Increasing recognition of happiness in ambiguous facial expressions reduces anger and aggressive behavior

Ian S Penton-Voak, Jamie Thomas, Suzanne H Gage, Mary McMurran, Sarah McDonald, Marcus R Munafò

Research output: Contribution to journalArticle (Academic Journal)peer-review

90 Citations (Scopus)

Abstract

The ability to identify emotion in other people is critical to social functioning. In a series of experiments, we explored the relationship between recognition of emotion in ambiguous facial expressions and aggressive thoughts and behavior, both in healthy adults and in adolescent youth at high risk of criminal offending and delinquency. We show that it is possible to experimentally modify biases in emotion recognition to encourage the perception of happiness over anger in ambiguous expressions. This change in perception results in a decrease in self-reported anger and aggression in healthy adults and high-risk youth, respectively, and also in independently rated aggressive behavior in high-risk youth. We obtained similar effects on mood using two different techniques to modify biases in emotion perception (feedback-based training and visual adaptation). These studies provide strong evidence that emotion processing plays a causal role in anger and the maintenance of aggressive behavior.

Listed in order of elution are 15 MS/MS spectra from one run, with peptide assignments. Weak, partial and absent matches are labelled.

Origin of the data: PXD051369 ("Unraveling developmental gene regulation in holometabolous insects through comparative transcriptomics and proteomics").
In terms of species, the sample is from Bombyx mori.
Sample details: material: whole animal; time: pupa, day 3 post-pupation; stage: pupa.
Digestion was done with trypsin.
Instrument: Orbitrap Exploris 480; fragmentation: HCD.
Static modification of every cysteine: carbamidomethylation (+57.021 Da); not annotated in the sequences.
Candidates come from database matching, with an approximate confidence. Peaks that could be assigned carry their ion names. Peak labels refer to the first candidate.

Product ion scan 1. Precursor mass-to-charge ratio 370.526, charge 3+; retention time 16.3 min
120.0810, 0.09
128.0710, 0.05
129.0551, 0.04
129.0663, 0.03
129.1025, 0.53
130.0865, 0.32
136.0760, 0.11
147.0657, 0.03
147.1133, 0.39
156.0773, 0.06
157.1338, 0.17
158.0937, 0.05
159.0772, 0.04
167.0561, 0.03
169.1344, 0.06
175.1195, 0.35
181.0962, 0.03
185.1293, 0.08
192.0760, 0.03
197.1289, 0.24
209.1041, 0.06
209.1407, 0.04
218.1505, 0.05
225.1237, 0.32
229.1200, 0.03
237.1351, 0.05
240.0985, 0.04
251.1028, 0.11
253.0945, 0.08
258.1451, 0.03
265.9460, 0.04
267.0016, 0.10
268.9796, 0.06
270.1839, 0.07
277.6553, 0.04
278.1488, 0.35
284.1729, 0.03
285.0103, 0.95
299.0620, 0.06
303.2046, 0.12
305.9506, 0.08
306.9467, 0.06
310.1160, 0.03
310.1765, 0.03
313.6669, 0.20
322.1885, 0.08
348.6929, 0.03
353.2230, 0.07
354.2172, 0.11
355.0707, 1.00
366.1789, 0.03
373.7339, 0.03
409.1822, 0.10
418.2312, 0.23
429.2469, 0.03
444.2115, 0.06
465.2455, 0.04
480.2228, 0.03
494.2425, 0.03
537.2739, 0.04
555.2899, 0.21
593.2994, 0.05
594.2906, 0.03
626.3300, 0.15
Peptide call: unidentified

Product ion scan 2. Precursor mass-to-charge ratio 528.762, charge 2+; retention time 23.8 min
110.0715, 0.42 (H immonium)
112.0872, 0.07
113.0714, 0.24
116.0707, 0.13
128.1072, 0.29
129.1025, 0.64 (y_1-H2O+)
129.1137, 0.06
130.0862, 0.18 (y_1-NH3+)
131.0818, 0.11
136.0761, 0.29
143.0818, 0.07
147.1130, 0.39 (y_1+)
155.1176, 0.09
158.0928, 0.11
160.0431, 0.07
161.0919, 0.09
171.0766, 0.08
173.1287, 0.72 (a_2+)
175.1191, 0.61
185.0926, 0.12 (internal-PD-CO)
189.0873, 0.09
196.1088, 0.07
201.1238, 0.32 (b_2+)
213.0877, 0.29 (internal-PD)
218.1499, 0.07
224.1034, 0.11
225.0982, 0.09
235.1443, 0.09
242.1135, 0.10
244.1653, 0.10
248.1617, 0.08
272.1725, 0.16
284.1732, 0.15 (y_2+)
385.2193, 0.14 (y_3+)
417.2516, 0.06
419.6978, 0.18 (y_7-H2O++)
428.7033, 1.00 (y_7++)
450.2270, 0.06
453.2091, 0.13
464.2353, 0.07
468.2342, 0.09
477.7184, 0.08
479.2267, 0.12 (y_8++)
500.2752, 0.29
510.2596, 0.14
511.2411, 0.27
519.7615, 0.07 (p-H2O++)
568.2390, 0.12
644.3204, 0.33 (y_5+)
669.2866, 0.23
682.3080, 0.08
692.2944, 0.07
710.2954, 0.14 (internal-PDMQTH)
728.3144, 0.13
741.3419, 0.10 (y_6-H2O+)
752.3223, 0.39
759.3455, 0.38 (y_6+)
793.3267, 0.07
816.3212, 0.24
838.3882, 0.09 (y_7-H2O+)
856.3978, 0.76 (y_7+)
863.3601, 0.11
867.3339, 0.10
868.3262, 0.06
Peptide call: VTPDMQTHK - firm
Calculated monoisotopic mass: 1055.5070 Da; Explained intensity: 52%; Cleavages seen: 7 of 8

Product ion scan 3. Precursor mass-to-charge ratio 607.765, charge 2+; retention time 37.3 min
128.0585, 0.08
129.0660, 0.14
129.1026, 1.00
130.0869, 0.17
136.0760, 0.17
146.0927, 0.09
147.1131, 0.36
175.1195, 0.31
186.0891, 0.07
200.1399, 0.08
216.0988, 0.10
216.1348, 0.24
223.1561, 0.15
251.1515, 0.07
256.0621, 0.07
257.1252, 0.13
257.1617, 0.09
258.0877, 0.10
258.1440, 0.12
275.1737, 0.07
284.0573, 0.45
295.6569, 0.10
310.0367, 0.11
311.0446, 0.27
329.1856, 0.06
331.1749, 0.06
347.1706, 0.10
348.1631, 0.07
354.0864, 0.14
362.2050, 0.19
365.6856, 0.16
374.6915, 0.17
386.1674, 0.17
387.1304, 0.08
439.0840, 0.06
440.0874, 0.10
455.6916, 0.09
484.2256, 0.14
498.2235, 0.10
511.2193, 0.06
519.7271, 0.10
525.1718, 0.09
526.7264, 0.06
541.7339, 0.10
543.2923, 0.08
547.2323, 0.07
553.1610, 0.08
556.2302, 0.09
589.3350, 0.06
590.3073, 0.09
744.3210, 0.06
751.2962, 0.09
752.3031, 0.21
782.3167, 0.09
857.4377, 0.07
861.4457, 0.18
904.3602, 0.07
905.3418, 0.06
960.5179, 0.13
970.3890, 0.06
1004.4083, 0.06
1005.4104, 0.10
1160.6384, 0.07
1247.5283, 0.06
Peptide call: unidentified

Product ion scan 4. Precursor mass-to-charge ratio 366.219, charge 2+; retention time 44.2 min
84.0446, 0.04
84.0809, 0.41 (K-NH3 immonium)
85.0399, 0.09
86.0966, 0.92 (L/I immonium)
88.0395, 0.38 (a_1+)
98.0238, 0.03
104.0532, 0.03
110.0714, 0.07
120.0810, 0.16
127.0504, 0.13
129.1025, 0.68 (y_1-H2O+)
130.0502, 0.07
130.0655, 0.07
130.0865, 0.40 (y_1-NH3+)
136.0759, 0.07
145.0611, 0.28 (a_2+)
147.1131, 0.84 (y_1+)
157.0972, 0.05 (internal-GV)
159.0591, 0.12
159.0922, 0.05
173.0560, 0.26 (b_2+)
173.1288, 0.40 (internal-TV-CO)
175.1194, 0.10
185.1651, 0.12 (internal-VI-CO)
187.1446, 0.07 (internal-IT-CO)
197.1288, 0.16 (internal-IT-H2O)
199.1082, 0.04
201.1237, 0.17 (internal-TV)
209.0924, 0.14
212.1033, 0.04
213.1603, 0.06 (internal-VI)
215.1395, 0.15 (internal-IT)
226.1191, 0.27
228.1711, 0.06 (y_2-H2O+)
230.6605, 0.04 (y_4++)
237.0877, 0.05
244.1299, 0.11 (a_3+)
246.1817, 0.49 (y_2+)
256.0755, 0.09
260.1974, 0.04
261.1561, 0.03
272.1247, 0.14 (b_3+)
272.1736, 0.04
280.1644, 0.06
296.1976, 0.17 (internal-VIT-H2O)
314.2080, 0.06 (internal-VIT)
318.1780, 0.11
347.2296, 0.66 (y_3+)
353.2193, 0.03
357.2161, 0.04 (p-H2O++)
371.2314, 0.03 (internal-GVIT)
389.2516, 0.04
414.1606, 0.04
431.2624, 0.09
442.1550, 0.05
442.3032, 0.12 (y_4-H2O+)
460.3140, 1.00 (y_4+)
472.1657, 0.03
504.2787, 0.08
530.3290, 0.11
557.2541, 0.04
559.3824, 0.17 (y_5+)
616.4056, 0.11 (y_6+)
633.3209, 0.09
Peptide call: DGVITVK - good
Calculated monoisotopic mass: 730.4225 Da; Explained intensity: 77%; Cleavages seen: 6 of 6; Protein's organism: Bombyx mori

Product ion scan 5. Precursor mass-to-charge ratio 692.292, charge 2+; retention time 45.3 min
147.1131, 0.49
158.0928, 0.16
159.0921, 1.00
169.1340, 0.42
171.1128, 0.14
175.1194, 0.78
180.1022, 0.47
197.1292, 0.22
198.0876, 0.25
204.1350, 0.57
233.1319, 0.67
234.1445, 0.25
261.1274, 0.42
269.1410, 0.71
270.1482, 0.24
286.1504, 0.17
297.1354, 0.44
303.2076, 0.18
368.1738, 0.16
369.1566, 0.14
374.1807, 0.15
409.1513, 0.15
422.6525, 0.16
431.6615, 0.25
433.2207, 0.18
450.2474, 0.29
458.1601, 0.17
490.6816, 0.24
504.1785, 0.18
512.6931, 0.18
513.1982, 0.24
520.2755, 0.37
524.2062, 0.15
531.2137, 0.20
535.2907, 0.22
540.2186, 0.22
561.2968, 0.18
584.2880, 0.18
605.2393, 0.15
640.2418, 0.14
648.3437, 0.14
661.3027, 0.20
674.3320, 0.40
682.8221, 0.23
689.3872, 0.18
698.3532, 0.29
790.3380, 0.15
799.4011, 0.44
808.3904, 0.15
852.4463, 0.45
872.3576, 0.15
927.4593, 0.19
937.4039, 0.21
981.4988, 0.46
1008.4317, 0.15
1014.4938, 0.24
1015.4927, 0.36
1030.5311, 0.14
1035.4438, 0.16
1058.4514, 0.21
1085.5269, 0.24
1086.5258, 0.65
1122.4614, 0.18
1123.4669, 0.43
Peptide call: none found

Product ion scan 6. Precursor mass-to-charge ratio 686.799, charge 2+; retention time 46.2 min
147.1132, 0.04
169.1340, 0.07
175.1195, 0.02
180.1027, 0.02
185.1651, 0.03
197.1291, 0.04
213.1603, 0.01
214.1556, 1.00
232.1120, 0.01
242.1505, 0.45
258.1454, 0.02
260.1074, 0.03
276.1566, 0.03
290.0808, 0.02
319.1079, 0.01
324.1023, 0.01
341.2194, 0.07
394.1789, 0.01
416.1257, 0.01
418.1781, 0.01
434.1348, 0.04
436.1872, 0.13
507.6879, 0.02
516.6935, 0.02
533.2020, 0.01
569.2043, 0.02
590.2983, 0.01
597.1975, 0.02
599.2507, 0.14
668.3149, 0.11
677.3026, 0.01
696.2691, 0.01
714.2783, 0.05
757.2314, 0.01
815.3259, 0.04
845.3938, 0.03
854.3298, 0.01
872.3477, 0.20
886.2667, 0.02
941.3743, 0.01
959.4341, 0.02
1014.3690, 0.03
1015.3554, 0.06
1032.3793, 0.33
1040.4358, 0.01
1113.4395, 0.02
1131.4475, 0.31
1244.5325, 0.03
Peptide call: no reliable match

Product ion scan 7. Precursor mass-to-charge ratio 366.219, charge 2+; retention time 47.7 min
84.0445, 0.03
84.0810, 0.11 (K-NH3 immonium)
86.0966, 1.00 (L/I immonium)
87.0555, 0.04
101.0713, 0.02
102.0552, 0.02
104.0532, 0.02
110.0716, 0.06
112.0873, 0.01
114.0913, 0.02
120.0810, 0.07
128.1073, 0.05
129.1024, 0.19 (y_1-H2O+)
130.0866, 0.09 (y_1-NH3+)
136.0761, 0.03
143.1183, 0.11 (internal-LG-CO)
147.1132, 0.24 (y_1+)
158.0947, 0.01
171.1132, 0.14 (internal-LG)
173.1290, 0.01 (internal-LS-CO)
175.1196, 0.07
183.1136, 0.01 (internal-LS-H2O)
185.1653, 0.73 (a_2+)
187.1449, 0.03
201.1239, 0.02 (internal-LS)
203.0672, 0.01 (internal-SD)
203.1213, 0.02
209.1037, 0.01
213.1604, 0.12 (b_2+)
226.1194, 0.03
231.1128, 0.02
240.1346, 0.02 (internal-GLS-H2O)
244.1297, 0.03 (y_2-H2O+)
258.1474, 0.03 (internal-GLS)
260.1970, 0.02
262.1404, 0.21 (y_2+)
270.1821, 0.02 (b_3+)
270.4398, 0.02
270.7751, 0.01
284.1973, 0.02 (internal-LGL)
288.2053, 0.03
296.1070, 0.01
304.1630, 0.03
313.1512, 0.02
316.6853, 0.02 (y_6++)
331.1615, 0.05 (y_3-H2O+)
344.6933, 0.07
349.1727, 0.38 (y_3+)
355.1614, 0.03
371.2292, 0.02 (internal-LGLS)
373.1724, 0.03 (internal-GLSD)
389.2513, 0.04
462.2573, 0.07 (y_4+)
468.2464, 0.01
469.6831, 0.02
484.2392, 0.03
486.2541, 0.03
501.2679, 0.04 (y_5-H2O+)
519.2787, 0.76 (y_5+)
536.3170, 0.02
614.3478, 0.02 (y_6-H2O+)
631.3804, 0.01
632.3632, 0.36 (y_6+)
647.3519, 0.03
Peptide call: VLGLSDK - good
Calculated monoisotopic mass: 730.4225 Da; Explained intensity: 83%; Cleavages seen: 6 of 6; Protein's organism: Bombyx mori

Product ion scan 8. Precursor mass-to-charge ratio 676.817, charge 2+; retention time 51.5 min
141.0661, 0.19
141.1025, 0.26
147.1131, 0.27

Original languageEnglish
Pages (from-to)688-97
Number of pages10
JournalPsychological Science
Volume24
Issue number5
DOIs
Publication statusPublished - May 2013

Structured keywords

  • Brain and Behaviour
  • Cognitive Science
  • Social Cognition
  • Tobacco and Alcohol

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